1. Content organization & preparation – If it’s being done right, every organization’s website content consists of material provided from across the breadth of their expertise and knowledge. This means a variety of voices, language usage, tonal approaches, visual design and image types are being submitted by various contributors from all departments and sectors of the organization. It’s critical that this disparate content is well-edited and organized to shape it into a cohesive, single brand voice for the client. This is a skill set unto itself. Not everyone has it, but everyone can learn enough to ultimately execute at a higher level.
  2. User interface design – Regardless which CMS people use, unless they are dedicated content managers, they are usually administrative professionals primarily responsible for other activities more traditional to their jobs. This means that website content updates are basically just another load on their plate, which needs to get done at whatever frequency is called for. If their experience with the CMS they’re required to use is difficult, stressful and unrewarding, they will reject it. If you notice a strong resistance to this task in your organization, we’re probably talking about you. Part of our job is to identify the collective wisdom already accumulated to date around this issue, and leverage it to prescribe specific strategies to successfully deal with your particular situation. We do that both in individual consults and here on our blog, as appropriate.
  3. Corporate culture – All the best editing and technology design in the world cannot overcome a bad attitude, from organization management to the content manager. We may all indulge in a joke now and then about how fast the world is moving, but the reality is that technology acceptance is no longer solely the realm of the resident geeks and nerds. It’s imperative that everyone involved in dissemination of marketing content get on board and, if not actually embrace the new way of doing things, then at least accept and not resist it.

Tools Change, But The Mission Remains
A hundred years ago, wagon builders and harness makers, blacksmiths and wheelwrights all thought they were in the business of manufacturing their little piece of the huge horse-drawn conveyance pie. But then along came the automobile, and they had to decide if they were in their specialty business, or if they were in the larger transportation field. 

Those who decided the former either retired, took their former trade into hobby status, or ended up going out of business altogether. Those who recognized the larger picture stayed in business and thrived in their new part of it. That's why, for the longest time, Fisher Bodyworks still used a carriage as its trademark, paying homage to its humble beginnings. Massive brands such as General Motors carried that logo on their vehicles well into the 1970s.

But rest assured, GM continued to modernize until, along with other American car makers, it held on too long to the old manufacturing models. It was beaten out of its top spot by foreign car makers who weren't invested in history, but in the future. Those victors still lead auto makers today, while the “Big Three” American companies—who pioneered modern vehicle manufacturing processes—continue to struggle to find their place in the highly robotic, overwhelmingly technologized global industry.

Get Proactive or Perish
It’s the same now for every modern organization, whether commercial, financial, institutional or nonprofit: Master the technology, or it will surely master you.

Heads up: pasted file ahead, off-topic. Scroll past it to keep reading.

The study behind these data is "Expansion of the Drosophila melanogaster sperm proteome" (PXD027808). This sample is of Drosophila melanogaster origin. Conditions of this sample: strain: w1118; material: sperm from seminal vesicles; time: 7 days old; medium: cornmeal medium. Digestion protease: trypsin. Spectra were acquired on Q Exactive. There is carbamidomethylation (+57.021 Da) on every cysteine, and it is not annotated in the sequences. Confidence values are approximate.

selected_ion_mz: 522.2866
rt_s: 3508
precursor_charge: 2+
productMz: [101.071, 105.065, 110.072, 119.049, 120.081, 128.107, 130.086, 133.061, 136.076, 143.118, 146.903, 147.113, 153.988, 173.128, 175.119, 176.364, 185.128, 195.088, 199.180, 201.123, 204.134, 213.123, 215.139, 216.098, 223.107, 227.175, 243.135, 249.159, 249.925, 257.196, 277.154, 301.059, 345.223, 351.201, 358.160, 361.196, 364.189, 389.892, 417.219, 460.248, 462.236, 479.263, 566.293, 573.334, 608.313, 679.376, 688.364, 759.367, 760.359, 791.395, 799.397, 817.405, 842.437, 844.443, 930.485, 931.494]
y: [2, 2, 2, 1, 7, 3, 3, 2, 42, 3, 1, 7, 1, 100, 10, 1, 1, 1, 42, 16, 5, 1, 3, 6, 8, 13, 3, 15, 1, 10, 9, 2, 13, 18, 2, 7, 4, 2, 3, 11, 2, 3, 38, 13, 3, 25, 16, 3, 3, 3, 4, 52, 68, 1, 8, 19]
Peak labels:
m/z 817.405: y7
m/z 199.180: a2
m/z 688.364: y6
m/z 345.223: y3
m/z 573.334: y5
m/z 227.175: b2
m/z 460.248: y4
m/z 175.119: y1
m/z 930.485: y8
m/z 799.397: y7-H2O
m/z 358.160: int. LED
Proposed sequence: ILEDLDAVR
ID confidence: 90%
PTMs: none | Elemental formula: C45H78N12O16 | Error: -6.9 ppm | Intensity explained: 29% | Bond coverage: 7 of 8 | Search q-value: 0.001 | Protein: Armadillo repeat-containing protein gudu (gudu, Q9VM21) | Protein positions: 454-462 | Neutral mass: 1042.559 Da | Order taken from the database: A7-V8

At Resonetrics, we’re embracing technology and staying out ahead of it, so our clients can concentrate on what they do best. They trust us to thoroughly grasp its implications and lead with this bold vision, so they can feel confident in the direction we’re helping them move. 

In return, we ask only that they respond with open minds and a willingness to try new tools that will smooth the path ahead for us all.

In future posts, we’ll be diving deep to address myriad facets of the three issues listed above, as they relate to discovering, formulating and helping you implement best practices in these areas. We invite you to forge ahead with us into a future that may not look a whole lot like the past, but whose promise is great. 

We need only remember that however uncomfortable it may be to venture out of our comfort zones, a ship is safe at harbor…but that’s not what ships are for.
 

CMS Platforms: Customers Take Back Their Sites

Submitted by Mary Shafer on Thu, 10/03/2019 - 16:59

In our last post, we discussed how the rapidly increasing adoption of workplace technology and the Internet’s integration with marketing and daily operations has been driving a change in our focus as consultants.

This time, we’re taking a look at exactly how that evolution has taken place, and what it means for our clients and the larger marketplace.

Internet Leaves Adolescence Behind

Typical “generation one” or “Gen1” websites, built sometimes manually or with steep-learning-curve software, dominated the Internet for at least its first popular decade. It’s safe to say that the majority of these sites have likely seen several iterations since they were first created. 

Usually, this has consisted of improvements to their front end appearance and underlying code—whether that was straight HTML or a hybrid HTML/SQL or some similar mashup. For many years, this was accomplished using similar tools to those used on original site builds. But pushback from clients who demand 24/7, responsive control over their websites has, in the past few years, triggered complete redesigns and builds using the far more accessible platform of a content management system or CMS. Think WordPress, Drupal or Joomla.

These CMSes were developed in response to the clamor for at least reasonably easy-to-update websites, using inhouse resources. It’s an understandable desire: No one wants to be at the mercy of an outsourced provider’s availability, especially when needed changes are urgent…which they can frequently be.